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Saturday, March 3, 2018

Fick #2: beginnings in Germany; counsel for parents

      This continues from Part 1 (Table of Contents in Part 1), publishing an English translation of C.F.W. Walther's biography of Pastor C.J. Hermann Fick. —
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      With Walther's stirring introduction of this life story of Fick, we now begin our journey with them, Fick and Walther, in Germany:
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This translation by BackToLuther (BTL), taken from Der Lutheraner, Vol. 42, Nos. 14 (July 15, 1886) to 18 (September 15, 1886). All underlining is emphasis from original. All highlighting by BTL. — This portion from vol. 42, #14, p. 105-106.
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In Memory of Our Unforgettable Fick.
(by C.F.W. Walther; Part 2, cont'd from Part 1)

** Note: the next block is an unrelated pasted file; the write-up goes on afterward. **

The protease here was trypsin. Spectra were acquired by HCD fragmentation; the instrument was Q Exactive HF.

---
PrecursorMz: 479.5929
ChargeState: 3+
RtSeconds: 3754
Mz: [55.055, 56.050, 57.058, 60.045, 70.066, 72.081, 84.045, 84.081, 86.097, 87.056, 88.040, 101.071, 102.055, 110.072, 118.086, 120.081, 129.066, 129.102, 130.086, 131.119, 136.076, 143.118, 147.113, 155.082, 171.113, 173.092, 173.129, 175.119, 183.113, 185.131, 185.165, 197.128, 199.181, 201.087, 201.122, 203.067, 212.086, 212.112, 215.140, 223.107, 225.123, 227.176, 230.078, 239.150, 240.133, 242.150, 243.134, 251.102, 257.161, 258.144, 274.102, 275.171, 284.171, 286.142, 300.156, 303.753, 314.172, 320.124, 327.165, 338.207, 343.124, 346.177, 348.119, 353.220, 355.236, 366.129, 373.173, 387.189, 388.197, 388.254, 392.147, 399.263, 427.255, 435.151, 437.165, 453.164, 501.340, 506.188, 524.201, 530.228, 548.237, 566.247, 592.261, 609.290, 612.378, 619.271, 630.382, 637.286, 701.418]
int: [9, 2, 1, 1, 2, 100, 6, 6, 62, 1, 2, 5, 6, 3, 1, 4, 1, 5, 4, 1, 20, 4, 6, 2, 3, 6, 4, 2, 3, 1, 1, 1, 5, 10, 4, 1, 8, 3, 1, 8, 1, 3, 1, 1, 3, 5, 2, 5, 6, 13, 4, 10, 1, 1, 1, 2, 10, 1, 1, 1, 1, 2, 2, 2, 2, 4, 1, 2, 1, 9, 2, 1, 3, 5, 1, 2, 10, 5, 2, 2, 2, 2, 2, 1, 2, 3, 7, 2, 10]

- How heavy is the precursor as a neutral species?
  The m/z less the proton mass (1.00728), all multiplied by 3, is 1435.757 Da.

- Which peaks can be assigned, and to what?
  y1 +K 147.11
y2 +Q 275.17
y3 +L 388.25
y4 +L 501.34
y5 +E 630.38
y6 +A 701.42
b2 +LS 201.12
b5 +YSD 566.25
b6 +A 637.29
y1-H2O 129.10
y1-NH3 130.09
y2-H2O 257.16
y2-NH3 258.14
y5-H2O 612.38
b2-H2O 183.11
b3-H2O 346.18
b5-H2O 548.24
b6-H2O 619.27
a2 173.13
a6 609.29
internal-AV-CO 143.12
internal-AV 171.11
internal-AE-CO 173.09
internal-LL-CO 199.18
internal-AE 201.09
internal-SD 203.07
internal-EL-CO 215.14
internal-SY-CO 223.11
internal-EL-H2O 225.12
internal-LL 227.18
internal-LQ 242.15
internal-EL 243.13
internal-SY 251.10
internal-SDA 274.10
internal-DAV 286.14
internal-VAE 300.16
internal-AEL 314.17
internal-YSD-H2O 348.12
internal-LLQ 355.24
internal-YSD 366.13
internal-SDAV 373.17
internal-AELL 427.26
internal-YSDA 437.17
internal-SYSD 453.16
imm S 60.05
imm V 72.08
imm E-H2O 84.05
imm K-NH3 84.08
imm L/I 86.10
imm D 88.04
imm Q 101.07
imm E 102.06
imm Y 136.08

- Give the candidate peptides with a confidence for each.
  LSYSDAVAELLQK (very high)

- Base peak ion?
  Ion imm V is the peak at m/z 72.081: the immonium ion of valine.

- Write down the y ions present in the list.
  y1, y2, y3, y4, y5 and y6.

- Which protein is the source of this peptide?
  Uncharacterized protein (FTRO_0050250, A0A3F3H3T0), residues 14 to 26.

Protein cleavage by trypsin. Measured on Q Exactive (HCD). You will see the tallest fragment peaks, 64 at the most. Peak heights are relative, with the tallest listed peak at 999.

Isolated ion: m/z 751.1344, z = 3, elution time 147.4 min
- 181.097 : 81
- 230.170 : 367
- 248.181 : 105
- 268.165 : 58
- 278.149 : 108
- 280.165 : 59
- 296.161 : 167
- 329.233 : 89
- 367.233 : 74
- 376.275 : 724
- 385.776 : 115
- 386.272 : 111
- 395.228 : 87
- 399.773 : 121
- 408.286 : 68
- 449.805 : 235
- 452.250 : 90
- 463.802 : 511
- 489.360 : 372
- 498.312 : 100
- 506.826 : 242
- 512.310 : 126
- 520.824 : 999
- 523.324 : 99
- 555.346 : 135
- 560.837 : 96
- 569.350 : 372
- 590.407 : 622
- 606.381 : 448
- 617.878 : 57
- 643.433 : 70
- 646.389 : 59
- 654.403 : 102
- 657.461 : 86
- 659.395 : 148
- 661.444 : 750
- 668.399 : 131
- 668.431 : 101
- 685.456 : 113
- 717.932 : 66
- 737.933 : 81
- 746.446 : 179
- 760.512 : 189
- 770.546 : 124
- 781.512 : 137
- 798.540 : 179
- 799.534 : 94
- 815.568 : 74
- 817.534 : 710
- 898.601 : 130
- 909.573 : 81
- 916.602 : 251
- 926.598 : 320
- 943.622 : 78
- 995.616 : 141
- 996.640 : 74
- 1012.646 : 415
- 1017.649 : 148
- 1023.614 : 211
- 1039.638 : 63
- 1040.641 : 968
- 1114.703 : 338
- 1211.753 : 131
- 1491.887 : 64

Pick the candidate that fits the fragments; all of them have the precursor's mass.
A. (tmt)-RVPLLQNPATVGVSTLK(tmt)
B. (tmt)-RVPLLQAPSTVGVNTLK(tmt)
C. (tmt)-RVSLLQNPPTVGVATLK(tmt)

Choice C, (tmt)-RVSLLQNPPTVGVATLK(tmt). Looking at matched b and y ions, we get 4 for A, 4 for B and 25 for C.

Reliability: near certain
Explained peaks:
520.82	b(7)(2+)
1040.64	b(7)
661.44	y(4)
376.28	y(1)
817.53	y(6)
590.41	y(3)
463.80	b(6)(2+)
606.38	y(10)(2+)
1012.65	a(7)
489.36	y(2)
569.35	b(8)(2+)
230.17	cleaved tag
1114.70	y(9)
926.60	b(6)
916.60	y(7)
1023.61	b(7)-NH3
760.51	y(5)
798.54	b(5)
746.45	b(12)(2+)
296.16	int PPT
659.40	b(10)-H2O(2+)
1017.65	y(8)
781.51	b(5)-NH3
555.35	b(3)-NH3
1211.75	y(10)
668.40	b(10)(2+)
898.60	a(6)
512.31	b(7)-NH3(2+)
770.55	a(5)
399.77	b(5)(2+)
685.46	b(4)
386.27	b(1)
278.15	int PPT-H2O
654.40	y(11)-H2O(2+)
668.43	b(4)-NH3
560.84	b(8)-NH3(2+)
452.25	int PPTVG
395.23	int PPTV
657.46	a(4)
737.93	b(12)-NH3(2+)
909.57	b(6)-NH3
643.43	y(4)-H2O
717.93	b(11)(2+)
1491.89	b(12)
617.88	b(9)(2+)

Our Fick is the son of the once Commissioner of Economics and Lieutenant Otto Fick and his wife, Frau Wilhelmine, born Hillefeld. He was born on February 2, 1822 at Dönhausen in the county Hoya in the former Kingdom of Hanover. Here he also received the first lessons in reading and writing, from an old lady living in his family at that time. Later, in 1828, when his parents moved to Petershagen in the government district of Minden, he visited the same rector’s school. His pious parents seem at that early age to have evoked in the boy the idea that he would once become a pastor. We are informed that, if [Page 105, col. 3] he was asked what he wanted to be during that time, he would always have answered: “Soldier or pastor.”  In any case, the boy particularly wanted to become a soldier because his father was an officer.  But still this, that just then the cavalry was quartered in Petershagen, so that the handsome riders made a deep impression on the awakened boy. However, in all the many letters we have in which the young Fick pours out his heart to his father and mother, later on no word appears from which one could conclude that the desire to become a soldier as a pastor was fixed on him. And later, as we shall see, his choice varied only between missionary or pastor. It was undoubtedly a consequence of the touching tender love of his parents and the deepest veneration of the same, which speaks in all his letters. Each of their wishes was a holy order to him..  Since he saw now that both father and mother had intended him for the direct service in the Kingdom of God, it was and remained a foregone conclusion for him that he had to become either a missionary or a pastor.